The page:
It’s Promise Breaking Time

by The Center for Bioethics and Culture on July 12, 2013

In California, a bill that would allow researchers to pay women for their eggs is currently on the Governor’s desk, awaiting his signature or veto. At the CBC we have been very busy, working to make the very real risks of the egg retrieval process known so that both lawmakers and the public are fully informed.

Wesley recently wrote a reminder that California’s citizens were promised several years ago that the buying and selling of eggs was not going to be allowed in the state. But now that human cloning has been accomplished, “it’s promise breaking time!”

Jennifer has done several interviews on the bill (here is one that aired on ABC in San Francisco). In each interview she explained the lack of studies on the long-term consequences of the egg donation process, shared the severe consequences that resulted for the women who appear in Eggsploitation, and mentioned ways in which money can encourage people to take risks they might not otherwise be willing to take.

She was also interviewed for a USA Today article on young women who look to egg donation to cover college and grad school costs. The article quotes a young woman who has had a dramatic change of mind after seeing Eggsploitation:

With a lump sum of money that large, it’s tempting, says Radha Inguva, a senior at American University in Washington, D.C.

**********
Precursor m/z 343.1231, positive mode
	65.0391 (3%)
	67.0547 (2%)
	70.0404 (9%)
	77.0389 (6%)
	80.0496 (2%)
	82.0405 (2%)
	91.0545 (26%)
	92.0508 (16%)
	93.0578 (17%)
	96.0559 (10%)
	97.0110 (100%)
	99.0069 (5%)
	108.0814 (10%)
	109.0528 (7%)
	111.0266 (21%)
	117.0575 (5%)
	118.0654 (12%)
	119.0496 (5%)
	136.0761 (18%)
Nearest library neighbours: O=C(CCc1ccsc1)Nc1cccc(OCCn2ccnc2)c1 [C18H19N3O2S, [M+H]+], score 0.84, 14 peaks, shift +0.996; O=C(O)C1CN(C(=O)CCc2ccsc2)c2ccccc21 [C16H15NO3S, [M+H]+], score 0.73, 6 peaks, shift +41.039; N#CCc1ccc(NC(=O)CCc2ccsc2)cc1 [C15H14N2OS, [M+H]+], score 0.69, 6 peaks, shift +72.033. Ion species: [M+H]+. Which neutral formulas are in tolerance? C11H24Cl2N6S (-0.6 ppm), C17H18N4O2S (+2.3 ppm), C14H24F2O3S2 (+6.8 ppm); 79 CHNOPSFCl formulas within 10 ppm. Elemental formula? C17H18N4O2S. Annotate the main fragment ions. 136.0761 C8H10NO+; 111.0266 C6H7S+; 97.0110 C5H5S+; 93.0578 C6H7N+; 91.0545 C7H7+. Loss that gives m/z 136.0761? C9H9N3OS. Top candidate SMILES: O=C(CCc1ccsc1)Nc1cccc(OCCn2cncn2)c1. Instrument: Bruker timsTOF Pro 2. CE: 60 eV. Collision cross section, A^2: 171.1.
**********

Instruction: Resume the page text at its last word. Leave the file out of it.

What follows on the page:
After seeing ads on Craigslist and fliers “all over campus”, Inguva considered donating her eggs, until the next semester when she started an internship with the National Organization for Women (NOW).

At NOW, Inguva saw a documentary film called Eggsploitation, by The Center for Bioethics and Culture Network, which tells the stories of women who had negative egg donor experiences.

Inguva concedes the film may be biased, but it changed her perspective on egg donation. Now, she doesn’t think the risks are worth the ultimate payment.

“I really feel like this is prostitution, because you’re giving up a part of your sexual health for money, and that’s not right,” she says.

It’s shaping up to be a very busy summer. But this is why we do what we do.

You make our work possible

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